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5uu's Point of Views album cover
3.50 | 16 ratings | 2 reviews | 6% 5 stars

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Boxset/Compilation, released in 1996

Songs / Tracks Listing

1. Theme from Marduk & Tiamat (2:23)
2. The Scale of Life (3:20)
3. Compromisation (3:04)
4. Loyalty to Creation (2:20)
5. Ancient Internationalism (4:03)
6. The Fear of Life(After Death) (3:46)
7. Sporting (3:55)
8. Magic, Dogma and Faith (2:52)
9. Misery Loves Company (2:11)
10. Hot & Cold Frog (3:41)
11. Ignominies (5:12)
12. Imperfections (4:23)
13. Resentments (3:59)
14. Acknowledgements (1:43)
15. Elements (2:35)
16. In Life's Hands (4:55)
17. The Artist (3:36)
18. Causes of Merit (2:42)
19. The Futility of Oneness (6:41)
20. Carousel of Progress (5:26)

Total Time: 73:27

Line-up / Musicians

- Jon Beck / bass
- Greg Conway / guitar
- David Kerman / drums, keyboards, piano, guitar
- Curt Wilson / vocals
- Randy Coleman / guitar
- Dan Malouin / bass
- Jim Norman / piano
- Lynn Johnston / woodwinds
- Chuck Turner / keyboards
- Ken Ando / guitar
- Sanjay Kumar / keyboards
- James Grigsby / bass, keyboards, guitar, vibes, snake flute, trumpet
- Emily Hay / flute
- Becky Heninger / cello
- Gene Carl / piano
- Eric Johnson / bassoon
- Chuck Turner / keyboards

Releases information

Cuneiform (rune 85)

Thanks to ProgLucky for the addition
and to Joren for the last updates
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5UU'S Point of Views ratings distribution

(16 ratings)
Essential: a masterpiece of progressive rock music(6%)
Excellent addition to any prog rock music collection(38%)
Good, but non-essential (56%)
Collectors/fans only (0%)
Poor. Only for completionists (0%)

5UU'S Point of Views reviews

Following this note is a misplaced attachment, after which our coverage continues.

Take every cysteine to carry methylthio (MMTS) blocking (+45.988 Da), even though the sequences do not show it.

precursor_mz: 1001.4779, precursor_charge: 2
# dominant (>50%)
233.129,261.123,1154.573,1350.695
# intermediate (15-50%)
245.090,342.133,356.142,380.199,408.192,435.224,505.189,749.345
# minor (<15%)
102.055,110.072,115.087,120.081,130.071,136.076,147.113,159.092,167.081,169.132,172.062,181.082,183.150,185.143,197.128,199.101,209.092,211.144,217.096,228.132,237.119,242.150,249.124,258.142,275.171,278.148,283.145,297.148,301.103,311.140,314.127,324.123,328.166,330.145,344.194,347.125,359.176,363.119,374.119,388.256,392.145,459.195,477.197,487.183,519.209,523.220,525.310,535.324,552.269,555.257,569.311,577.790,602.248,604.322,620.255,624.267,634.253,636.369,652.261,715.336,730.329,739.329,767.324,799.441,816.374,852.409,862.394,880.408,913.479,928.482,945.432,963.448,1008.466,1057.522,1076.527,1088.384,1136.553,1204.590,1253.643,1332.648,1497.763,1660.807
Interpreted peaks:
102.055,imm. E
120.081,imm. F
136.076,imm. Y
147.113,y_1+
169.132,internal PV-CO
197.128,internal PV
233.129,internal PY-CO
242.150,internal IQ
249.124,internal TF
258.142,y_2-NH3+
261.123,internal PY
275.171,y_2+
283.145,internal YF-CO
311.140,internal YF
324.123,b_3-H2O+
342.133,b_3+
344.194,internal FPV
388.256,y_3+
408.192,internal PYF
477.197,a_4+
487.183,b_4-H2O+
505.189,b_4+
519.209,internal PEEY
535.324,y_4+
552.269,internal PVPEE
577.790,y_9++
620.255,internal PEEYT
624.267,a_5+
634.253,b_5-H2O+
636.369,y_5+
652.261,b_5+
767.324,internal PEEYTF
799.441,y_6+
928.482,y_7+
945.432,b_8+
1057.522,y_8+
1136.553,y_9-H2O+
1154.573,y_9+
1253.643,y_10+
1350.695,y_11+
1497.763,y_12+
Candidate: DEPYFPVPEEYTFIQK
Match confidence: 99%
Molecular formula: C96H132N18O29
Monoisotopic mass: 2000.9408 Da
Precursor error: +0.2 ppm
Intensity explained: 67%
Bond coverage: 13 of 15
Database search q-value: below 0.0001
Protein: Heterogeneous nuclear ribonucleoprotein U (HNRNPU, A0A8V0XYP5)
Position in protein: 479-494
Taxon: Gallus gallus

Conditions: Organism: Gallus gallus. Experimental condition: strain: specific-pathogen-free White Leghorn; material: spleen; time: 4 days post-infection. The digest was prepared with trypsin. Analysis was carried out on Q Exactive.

Showing all collaborators reviews and last reviews preview | Show all reviews/ratings

Collaborators/Experts Reviews

Review by Greger
4 stars David Kerman formed 5uu's in 1984, inspired by the Rock In Opposition (R.I.O.) movement. "Point Of Views" contains 5uu's first LP "Bel Marduk & Tiamat" (1984), their 7" single "Bar Code" (1985) and their second LP "Elements" (1988), together with a song from the "ReR Quarterly Vol. 3, #3" compilation. It's the first time that these albums are available in the CD format. You can follow the whole career and progress of this version of the band.

5uu's music has reminiscences to King Crimson, Samla Mammas Manna, Thinking Plague and the music of Chris Cutler, Fred Frith and Henry Kaiser.

This is an essential time document and a must have for those who like R.I.O. inspired music, but also for those who already own the original LPs. Also listen to: Dave Kerman / 5uu's fifth album "Regarding Purgatories" (2000).

Review by Sean Trane
3 stars Composed from the group's two early albums on the legendary Recommended Record (ReR) label plus bonus tracks (from singles or label samplers), now re-issued on the great and no-less legendary Cuneiform label and could've been called 5UU's 84-87. As said in the separate album reviews, 5UU's debut album was definitely more accessible than Thinking Plague or Skeleton Crew, and this 2-on- 1 set of albums is a rather interesting deal for those willing to explore Kerman's group's early career.

The Bar Code single (here as track 9 & 10) is much in the line of the musical conduct of the group and could've easily fitted on the Marduk album, even if the luine up recording the single's songs is fairly different than on the album, but also having some musicians (Ando, Turnert, Johnston) as guest on the Elements album. .

But if you're like me and you prefer Elements, you're not likely to be that interested in these two albums presented on the same disc, partly because both albums are very differtent in moods and Marduk pales too much in comparison with Elements that it sounds almost like another group. As for the ReR sampler track, it comes from the following year and has the same basic line-up of Elements (without the Totemist Guild), but even if closely linked with Elements, it sounds sufficiently different (but nothing shocking either) but is not that welcome after such an outstanding album as Elements. I'd say that the general sound and production differences are too big to include them on the same disc.

So it will not be often that I will not recommend one of these "early works" compilation, but in this case, I find that Elements deserves its own disc while the Marduk album is more expandable and not really essential. Your call, but I'd pass on this deal..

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